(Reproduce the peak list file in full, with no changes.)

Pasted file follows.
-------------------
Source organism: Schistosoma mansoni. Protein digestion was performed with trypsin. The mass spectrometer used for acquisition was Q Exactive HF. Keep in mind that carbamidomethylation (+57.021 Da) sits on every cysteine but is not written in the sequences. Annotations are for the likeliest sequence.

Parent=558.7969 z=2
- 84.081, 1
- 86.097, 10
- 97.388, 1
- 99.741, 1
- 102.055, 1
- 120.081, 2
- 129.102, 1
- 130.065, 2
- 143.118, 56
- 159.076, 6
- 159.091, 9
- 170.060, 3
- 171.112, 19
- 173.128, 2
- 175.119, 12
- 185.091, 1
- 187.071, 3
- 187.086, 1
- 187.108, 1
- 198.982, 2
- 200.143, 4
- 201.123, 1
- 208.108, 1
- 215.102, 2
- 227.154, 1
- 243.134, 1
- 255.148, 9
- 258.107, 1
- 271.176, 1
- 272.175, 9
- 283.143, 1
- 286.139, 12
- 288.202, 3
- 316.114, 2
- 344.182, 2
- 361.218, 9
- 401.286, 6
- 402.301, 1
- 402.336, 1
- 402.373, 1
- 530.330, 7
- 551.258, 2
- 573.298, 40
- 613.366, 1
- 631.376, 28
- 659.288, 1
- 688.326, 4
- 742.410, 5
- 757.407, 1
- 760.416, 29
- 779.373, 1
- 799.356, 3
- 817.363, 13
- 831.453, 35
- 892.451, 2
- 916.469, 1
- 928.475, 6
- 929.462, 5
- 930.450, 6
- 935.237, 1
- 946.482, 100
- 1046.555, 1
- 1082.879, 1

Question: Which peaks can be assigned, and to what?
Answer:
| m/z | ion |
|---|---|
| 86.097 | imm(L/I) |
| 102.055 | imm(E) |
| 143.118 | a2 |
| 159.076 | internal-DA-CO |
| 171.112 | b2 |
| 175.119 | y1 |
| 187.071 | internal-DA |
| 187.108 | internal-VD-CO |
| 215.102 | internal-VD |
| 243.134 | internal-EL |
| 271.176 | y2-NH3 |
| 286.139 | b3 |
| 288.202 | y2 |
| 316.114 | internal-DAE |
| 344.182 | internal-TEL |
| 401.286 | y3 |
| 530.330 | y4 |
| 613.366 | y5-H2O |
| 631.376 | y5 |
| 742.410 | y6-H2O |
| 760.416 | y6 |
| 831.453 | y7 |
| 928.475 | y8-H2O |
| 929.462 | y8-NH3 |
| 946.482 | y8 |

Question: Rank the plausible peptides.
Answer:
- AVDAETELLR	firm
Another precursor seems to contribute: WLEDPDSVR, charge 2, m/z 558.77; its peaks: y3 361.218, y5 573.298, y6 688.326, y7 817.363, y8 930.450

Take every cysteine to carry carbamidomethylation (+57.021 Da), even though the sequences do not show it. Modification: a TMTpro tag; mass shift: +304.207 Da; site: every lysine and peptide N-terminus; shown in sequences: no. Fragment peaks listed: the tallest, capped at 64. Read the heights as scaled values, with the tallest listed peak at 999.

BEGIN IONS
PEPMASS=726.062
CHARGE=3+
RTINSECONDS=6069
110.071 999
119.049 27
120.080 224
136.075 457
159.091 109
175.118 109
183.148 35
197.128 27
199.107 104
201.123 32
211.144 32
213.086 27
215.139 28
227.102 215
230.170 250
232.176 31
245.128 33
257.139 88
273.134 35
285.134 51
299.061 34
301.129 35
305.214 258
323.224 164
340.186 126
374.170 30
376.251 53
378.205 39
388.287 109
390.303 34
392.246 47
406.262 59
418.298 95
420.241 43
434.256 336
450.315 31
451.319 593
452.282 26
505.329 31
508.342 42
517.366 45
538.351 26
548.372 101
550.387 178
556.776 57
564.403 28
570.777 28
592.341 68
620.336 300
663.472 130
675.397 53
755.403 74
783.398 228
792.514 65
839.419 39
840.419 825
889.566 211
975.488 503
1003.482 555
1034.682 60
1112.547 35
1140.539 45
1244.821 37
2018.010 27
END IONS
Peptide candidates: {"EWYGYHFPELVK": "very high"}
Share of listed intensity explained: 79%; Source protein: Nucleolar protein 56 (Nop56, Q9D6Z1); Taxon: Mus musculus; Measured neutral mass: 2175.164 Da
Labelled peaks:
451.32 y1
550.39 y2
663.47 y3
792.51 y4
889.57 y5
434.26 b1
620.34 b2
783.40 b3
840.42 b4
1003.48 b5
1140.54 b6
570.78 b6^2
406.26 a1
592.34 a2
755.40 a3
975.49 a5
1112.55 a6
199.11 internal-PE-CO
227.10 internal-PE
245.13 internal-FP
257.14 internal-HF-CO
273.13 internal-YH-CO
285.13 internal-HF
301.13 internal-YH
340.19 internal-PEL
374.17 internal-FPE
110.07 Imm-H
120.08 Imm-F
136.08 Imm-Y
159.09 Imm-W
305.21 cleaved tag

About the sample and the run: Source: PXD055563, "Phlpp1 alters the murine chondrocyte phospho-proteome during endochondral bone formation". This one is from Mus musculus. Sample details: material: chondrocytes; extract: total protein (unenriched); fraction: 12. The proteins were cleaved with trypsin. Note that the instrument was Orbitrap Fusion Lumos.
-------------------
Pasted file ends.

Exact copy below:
Source organism: Schistosoma mansoni. Protein digestion was performed with trypsin. The mass spectrometer used for acquisition was Q Exactive HF. Keep in mind that carbamidomethylation (+57.021 Da) sits on every cysteine but is not written in the sequences. Annotations are for the likeliest sequence.

Parent=558.7969 z=2
- 84.081, 1
- 86.097, 10
- 97.388, 1
- 99.741, 1
- 102.055, 1
- 120.081, 2
- 129.102, 1
- 130.065, 2
- 143.118, 56
- 159.076, 6
- 159.091, 9
- 170.060, 3
- 171.112, 19
- 173.128, 2
- 175.119, 12
- 185.091, 1
- 187.071, 3
- 187.086, 1
- 187.108, 1
- 198.982, 2
- 200.143, 4
- 201.123, 1
- 208.108, 1
- 215.102, 2
- 227.154, 1
- 243.134, 1
- 255.148, 9
- 258.107, 1
- 271.176, 1
- 272.175, 9
- 283.143, 1
- 286.139, 12
- 288.202, 3
- 316.114, 2
- 344.182, 2
- 361.218, 9
- 401.286, 6
- 402.301, 1
- 402.336, 1
- 402.373, 1
- 530.330, 7
- 551.258, 2
- 573.298, 40
- 613.366, 1
- 631.376, 28
- 659.288, 1
- 688.326, 4
- 742.410, 5
- 757.407, 1
- 760.416, 29
- 779.373, 1
- 799.356, 3
- 817.363, 13
- 831.453, 35
- 892.451, 2
- 916.469, 1
- 928.475, 6
- 929.462, 5
- 930.450, 6
- 935.237, 1
- 946.482, 100
- 1046.555, 1
- 1082.879, 1

Question: Which peaks can be assigned, and to what?
Answer:
| m/z | ion |
|---|---|
| 86.097 | imm(L/I) |
| 102.055 | imm(E) |
| 143.118 | a2 |
| 159.076 | internal-DA-CO |
| 171.112 | b2 |
| 175.119 | y1 |
| 187.071 | internal-DA |
| 187.108 | internal-VD-CO |
| 215.102 | internal-VD |
| 243.134 | internal-EL |
| 271.176 | y2-NH3 |
| 286.139 | b3 |
| 288.202 | y2 |
| 316.114 | internal-DAE |
| 344.182 | internal-TEL |
| 401.286 | y3 |
| 530.330 | y4 |
| 613.366 | y5-H2O |
| 631.376 | y5 |
| 742.410 | y6-H2O |
| 760.416 | y6 |
| 831.453 | y7 |
| 928.475 | y8-H2O |
| 929.462 | y8-NH3 |
| 946.482 | y8 |

Question: Rank the plausible peptides.
Answer:
- AVDAETELLR	firm
Another precursor seems to contribute: WLEDPDSVR, charge 2, m/z 558.77; its peaks: y3 361.218, y5 573.298, y6 688.326, y7 817.363, y8 930.450

Take every cysteine to carry carbamidomethylation (+57.021 Da), even though the sequences do not show it. Modification: a TMTpro tag; mass shift: +304.207 Da; site: every lysine and peptide N-terminus; shown in sequences: no. Fragment peaks listed: the tallest, capped at 64. Read the heights as scaled values, with the tallest listed peak at 999.

BEGIN IONS
PEPMASS=726.062
CHARGE=3+
RTINSECONDS=6069
110.071 999
119.049 27
120.080 224
136.075 457
159.091 109
175.118 109
183.148 35
197.128 27
199.107 104
201.123 32
211.144 32
213.086 27
215.139 28
227.102 215
230.170 250
232.176 31
245.128 33
257.139 88
273.134 35
285.134 51
299.061 34
301.129 35
305.214 258
323.224 164
340.186 126
374.170 30
376.251 53
378.205 39
388.287 109
390.303 34
392.246 47
406.262 59
418.298 95
420.241 43
434.256 336
450.315 31
451.319 593
452.282 26
505.329 31
508.342 42
517.366 45
538.351 26
548.372 101
550.387 178
556.776 57
564.403 28
570.777 28
592.341 68
620.336 300
663.472 130
675.397 53
755.403 74
783.398 228
792.514 65
839.419 39
840.419 825
889.566 211
975.488 503
1003.482 555
1034.682 60
1112.547 35
1140.539 45
1244.821 37
2018.010 27
END IONS
Peptide candidates: {"EWYGYHFPELVK": "very high"}
Share of listed intensity explained: 79%; Source protein: Nucleolar protein 56 (Nop56, Q9D6Z1); Taxon: Mus musculus; Measured neutral mass: 2175.164 Da
Labelled peaks:
451.32 y1
550.39 y2
663.47 y3
792.51 y4
889.57 y5
434.26 b1
620.34 b2
783.40 b3
840.42 b4
1003.48 b5
1140.54 b6
570.78 b6^2
406.26 a1
592.34 a2
755.40 a3
975.49 a5
1112.55 a6
199.11 internal-PE-CO
227.10 internal-PE
245.13 internal-FP
257.14 internal-HF-CO
273.13 internal-YH-CO
285.13 internal-HF
301.13 internal-YH
340.19 internal-PEL
374.17 internal-FPE
110.07 Imm-H
120.08 Imm-F
136.08 Imm-Y
159.09 Imm-W
305.21 cleaved tag

About the sample and the run: Source: PXD055563, "Phlpp1 alters the murine chondrocyte phospho-proteome during endochondral bone formation". This one is from Mus musculus. Sample details: material: chondrocytes; extract: total protein (unenriched); fraction: 12. The proteins were cleaved with trypsin. Note that the instrument was Orbitrap Fusion Lumos.